But it's more likely in fact, that laundry is just beginning a new phase. Turns out that in laundry, like history, the end of one cycle just means the start of the next.
Arbor Strategy Group, a new-product consulting firm that has tracked the history of package-goods launches for many years, found most categories ultimately spawn a product labeled "total" or "complete" at the tail end of a lengthy bout of product and benefit proliferation. Then competitors start all over again with single-benefit claims.
Indeed, people close to P&G say that after several years of multi-benefit products across many categories inspired by the 2001 launch of Olay Total Effects, the tide is turning back to single-benefit products.
Ralph Blessing, a partner with Arbor Strategy, said P&G even recently moved toward advertising a single benefit, moisturizing, with a single brand name (Aquacurrent Science) across multiple brands including Olay, Pantene, Secret and Cover Girl.
If Mr. Blessing sounds like he's seen it all before, maybe he has. As a marketer on Unilever's Suave, he spent years tracking and duplicating product benefits in personal care. Arbor Strategy Group has a museum of such things: an office-warehouse space in Ann Arbor, Mich., with more than 70,000 products spanning decades, inherited via the 2001 acquisition of Robert McMath's New Products Showcase and Learning Center in Ithaca, N.Y.
The collection is a living testament to "what goes around comes around," including a specimen from the 1970s, the first time Gillette launched a shampoo, before doing so again earlier this summer under P&G.
The collection also includes plenty of "total" and "complete" products, such as Crest Complete toothbrushes and toothpaste, followed by Colgate Total, both from the 1990s and both precursors of many more single-benefit products.
P&G in particular has made a habit of launching multibenefit products in recent years, reapplying similar ad lines where possible. Following Olay Total Effects, which addressed the "seven signs of aging" beginning in 2001, was Crest Pro-Health Toothpaste in 2006 to address the seven things dentists look at most.
Then last year came Iams ProActive Health dog and cat food (addressing the "seven signs of healthy dogs and cats") and Swiffer (which could muster only five signs of clean floors), followed by Tide Total Care with the "seven signs of beautiful clothes."
The sevens (and fives) have been lucky. All the initiatives but Iams have gained market share -- in the cases of Crest and Olay adding several percentage points.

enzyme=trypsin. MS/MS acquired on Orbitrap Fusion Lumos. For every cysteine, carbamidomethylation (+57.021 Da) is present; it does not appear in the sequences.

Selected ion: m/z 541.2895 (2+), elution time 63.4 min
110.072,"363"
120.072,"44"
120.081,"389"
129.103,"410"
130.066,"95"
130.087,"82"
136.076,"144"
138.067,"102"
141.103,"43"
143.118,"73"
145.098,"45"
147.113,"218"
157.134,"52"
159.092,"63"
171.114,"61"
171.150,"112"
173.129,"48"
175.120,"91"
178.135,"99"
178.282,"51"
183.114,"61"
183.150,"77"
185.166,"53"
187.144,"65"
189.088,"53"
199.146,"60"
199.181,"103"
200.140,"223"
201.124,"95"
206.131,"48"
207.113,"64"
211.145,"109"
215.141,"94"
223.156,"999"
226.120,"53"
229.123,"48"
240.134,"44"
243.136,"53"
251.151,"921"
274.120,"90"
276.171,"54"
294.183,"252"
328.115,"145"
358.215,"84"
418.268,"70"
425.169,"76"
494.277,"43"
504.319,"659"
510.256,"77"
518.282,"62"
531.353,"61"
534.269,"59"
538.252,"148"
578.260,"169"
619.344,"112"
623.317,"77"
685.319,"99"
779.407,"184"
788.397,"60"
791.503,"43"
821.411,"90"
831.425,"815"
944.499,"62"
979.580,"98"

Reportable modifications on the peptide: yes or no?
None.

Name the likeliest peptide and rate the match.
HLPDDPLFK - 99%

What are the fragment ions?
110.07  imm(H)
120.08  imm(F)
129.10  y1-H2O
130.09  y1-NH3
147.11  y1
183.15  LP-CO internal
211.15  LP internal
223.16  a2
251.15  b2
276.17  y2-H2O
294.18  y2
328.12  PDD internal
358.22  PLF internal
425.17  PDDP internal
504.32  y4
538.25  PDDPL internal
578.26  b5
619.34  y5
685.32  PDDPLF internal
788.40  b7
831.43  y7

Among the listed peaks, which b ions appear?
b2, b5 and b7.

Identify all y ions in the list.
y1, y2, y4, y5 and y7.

"Seven signs" may sound apocalyptic, but P&G has shown there is life after solving every conceivable problem: Just promise to solve some even better. Case in point is recently launched Crest Weekly Clean Intensive Care toothpaste, designed as a supplement to provide more polishing and stain removal than Pro-Health alone. The goal: to give consumers that smooth feeling they get after leaving the dentist after he's gone over those seven things in an office visit.
Of course, not everything in "total" products is totally new. Sometimes they also help remind consumers of benefits long since forgotten.
When P&G rolled out its double-concentrated detergents last year, one reason it didn't go with triple concentrates (as Method and Unilever did) was because they wouldn't work with Carezyme, an enzyme that prevents fuzzing and fading of clothes. Yet P&G hadn't even advertised those benefits since the mid-1990s, when it first licensed the enzyme from Denmark's Novo Nordisk. So Tide Total Care's new ads, featuring Tim Gunn of "Project Runway," can bring a new generation of consumers up to speed.
Carezyme is just one piece of Total Care's "protective fiber complex," said P&G spokesman Kash Shaikh, who noted that it also includes a silicone base and additional polymers to preserve shape, fit and finish. P&G research showed that some women rarely wear their favorite clothes for fear of losing those qualities.
New multibenefit products, Mr. Shaikh added, are better than old ones. "Old two-in-ones did two things but not very well," he said. "Nowadays, the standard is much higher."
Just don't be surprised if the total solution isn't the last word. Olay has launched three entire ranges of products since Total Effects.
But don't consumers feel cheated when "total" products turn out to be not all that when improved single-benefit products arrive?
"I don't think anybody really cares," said Doug Hall, a former P&G executive who runs product-consulting firm Richard Saunders International near Cincinnati. "It's the circle of life. After the winter comes spring, and these fads, too, must pass."